A central question would be what Nietzsche means by "thinking" that is a form of "dancing." How might we work out that idea? Let me very briefly suggest two possible ways. First, central to such a conception of thinking is Nietzsche's contention that what we normally call "thinking" is merely "little reason," which is quite different from "big reason"—i.e., the body's ability to think. As Nietzsche puts it, "the problem of consciousness … first confronts us when we begin to realize how much we can do without it." Given this emphasis on bodily reason, it is not surprising that, at one point in his unpublished notebooks, he claims that "our most sacred convictions, our most unalterable faith in the matter of supreme values, are judgments of our muscles." The body, then, is the locus of our convictions and thus it is also the locus of change of those convictions. Nietzsche goes so far as to say "first one must convince the body."

For Nietzsche, then, it is dance that proves to be a pervasive way of changing our convictions. Of course, Nietzsche likewise speaks of dancing in a much broader way, saying that a "noble education" results in "the ability to dance with feet, with concepts, with words: need I add that one must also be able to dance with the pen?" Accordingly, becoming a good philosopher is a way of becoming a good dancer. Nietzsche writes: "I wouldn't know what the spirit of a philosopher might more want to be than a good dancer. For the dance is his ideal, also his art, and finally also his only piety." If the philosopher's ideal and art is dance, then it hard to escape the conclusion that philosophy is a kind of dance for Nietzsche.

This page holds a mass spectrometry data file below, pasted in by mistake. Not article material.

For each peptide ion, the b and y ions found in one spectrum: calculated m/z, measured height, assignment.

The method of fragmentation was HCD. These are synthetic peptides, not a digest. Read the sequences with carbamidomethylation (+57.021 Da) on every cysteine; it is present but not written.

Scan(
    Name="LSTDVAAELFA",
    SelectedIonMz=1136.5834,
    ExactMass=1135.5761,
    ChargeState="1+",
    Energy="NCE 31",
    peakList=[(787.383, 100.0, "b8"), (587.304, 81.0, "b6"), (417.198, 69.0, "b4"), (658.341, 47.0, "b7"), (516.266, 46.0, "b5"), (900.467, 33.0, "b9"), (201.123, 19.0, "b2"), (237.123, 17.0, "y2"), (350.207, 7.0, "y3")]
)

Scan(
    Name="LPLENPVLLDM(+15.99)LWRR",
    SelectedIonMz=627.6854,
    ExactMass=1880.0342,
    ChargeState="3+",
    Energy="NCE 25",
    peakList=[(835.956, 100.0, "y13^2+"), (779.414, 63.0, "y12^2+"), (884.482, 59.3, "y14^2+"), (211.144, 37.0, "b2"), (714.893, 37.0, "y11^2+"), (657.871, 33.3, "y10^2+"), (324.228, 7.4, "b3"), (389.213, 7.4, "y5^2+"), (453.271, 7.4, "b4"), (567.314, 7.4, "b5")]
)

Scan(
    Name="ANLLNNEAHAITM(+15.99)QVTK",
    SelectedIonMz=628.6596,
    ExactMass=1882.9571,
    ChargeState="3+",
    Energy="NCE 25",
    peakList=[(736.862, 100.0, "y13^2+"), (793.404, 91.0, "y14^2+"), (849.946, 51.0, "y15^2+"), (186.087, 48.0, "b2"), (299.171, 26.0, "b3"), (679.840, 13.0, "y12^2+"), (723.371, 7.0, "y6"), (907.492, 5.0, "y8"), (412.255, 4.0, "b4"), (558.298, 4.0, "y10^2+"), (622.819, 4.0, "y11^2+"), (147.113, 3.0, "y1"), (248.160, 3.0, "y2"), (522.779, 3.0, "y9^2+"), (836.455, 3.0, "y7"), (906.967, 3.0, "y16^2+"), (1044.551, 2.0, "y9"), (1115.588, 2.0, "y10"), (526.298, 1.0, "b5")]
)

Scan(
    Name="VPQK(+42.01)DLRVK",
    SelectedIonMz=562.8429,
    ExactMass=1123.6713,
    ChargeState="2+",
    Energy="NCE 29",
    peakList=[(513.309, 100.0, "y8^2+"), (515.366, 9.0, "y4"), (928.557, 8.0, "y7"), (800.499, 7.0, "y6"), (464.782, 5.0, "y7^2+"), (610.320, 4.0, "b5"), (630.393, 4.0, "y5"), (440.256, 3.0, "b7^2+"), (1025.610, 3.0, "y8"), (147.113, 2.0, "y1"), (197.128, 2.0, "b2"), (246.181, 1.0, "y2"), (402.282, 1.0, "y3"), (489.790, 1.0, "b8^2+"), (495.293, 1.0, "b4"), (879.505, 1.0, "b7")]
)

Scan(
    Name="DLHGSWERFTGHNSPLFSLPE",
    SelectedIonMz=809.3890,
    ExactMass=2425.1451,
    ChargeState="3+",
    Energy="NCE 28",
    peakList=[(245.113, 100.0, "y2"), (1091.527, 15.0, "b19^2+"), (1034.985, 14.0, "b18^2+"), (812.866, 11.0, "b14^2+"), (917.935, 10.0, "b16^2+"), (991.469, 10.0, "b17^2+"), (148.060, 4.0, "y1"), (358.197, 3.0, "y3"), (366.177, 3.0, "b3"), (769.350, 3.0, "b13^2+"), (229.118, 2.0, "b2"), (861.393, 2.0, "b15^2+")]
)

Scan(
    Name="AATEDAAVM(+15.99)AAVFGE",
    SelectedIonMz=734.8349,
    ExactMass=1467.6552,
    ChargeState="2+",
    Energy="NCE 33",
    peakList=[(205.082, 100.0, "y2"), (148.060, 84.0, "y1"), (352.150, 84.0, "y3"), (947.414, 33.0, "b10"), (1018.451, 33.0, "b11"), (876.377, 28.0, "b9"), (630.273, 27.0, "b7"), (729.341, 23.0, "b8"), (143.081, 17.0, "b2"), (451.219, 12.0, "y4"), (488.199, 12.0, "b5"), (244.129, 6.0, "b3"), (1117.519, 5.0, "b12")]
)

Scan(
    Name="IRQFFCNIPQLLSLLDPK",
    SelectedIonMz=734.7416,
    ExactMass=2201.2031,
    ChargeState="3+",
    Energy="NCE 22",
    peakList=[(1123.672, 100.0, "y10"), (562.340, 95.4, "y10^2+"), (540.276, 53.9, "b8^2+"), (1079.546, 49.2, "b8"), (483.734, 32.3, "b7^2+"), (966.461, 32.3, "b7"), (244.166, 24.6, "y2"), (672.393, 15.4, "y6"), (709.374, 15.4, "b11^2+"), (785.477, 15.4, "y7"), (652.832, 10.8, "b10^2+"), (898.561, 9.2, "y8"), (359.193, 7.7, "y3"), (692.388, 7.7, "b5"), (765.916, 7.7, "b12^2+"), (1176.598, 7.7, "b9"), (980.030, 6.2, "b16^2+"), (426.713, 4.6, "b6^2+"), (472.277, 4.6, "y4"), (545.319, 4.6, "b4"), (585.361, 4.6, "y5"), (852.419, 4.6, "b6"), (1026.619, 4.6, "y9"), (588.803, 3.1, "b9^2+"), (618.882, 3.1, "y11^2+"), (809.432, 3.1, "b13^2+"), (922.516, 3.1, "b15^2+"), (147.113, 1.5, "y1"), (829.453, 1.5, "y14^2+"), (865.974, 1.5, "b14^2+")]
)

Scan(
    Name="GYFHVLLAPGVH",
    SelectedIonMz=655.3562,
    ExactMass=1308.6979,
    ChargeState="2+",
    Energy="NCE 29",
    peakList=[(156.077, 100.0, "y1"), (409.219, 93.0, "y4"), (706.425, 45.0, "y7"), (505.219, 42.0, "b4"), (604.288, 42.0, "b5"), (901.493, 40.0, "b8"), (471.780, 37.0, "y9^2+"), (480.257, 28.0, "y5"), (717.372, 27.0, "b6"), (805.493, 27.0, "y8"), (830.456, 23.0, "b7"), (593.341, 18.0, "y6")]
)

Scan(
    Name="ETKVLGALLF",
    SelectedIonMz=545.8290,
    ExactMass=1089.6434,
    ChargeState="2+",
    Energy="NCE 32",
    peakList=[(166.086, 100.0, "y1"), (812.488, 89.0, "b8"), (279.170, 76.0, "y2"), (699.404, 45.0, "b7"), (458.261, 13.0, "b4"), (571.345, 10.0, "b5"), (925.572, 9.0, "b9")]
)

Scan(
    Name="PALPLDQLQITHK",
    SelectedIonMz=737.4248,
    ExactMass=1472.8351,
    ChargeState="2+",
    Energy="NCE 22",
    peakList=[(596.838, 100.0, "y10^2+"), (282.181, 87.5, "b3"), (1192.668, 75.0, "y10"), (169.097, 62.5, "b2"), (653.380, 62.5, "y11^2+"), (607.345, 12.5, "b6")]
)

Second, "thinking" as it is normally defined is not just too narrow for Nietzsche, but it also misses what life is all about. This is why Nietzsche points to a kind of thinking that is not dialectical or logical but is nonetheless more truly rational—for it understands life in a way that "rationality" as typically defined cannot. As early as The Birth of Tragedy, Nietzsche had claimed that Socrates had helped drive music out of tragedy and excluded music from dialectic, which is why Socrates failed to understand life. For Nietzsche, "music" stands for all that cannot be easily explained theoretically, for precisely what escapes neatly laid-out systems. Music gives us the truth about life in a way that conscious thought never could.

Could Nietzsche be right that thought has forgotten music? Certainly that claim is open to debate. Yet, if one realizes that Nietzsche has in mind the ancient Greek conception of mousike (which not only includes dance, rhythm, and logos but also connotes the very cultivation of the soul), then the idea of connecting thought to music and dance may be at least worth considering—certainly in more detail than Liebert does here.

Bruce Ellis Benson is professor of philosophy at Wheaton College. Among the topics in his forthcoming book Pious Nietzsche: Decadence and Dionysian Faith (Indiana Univ. Press) is the role of music in Nietzsche's thought.

1. Rudiger Safranski, Nietzsche: A Philosophical Biography, trans. Shelley Frisch (Norton, 2002), p. 19.

2. See Babette Babich, "Nietzsche and Music: A Selective Bibliography," New Nietzsche Studies, Vol. 1 (1996), pp. 64-78.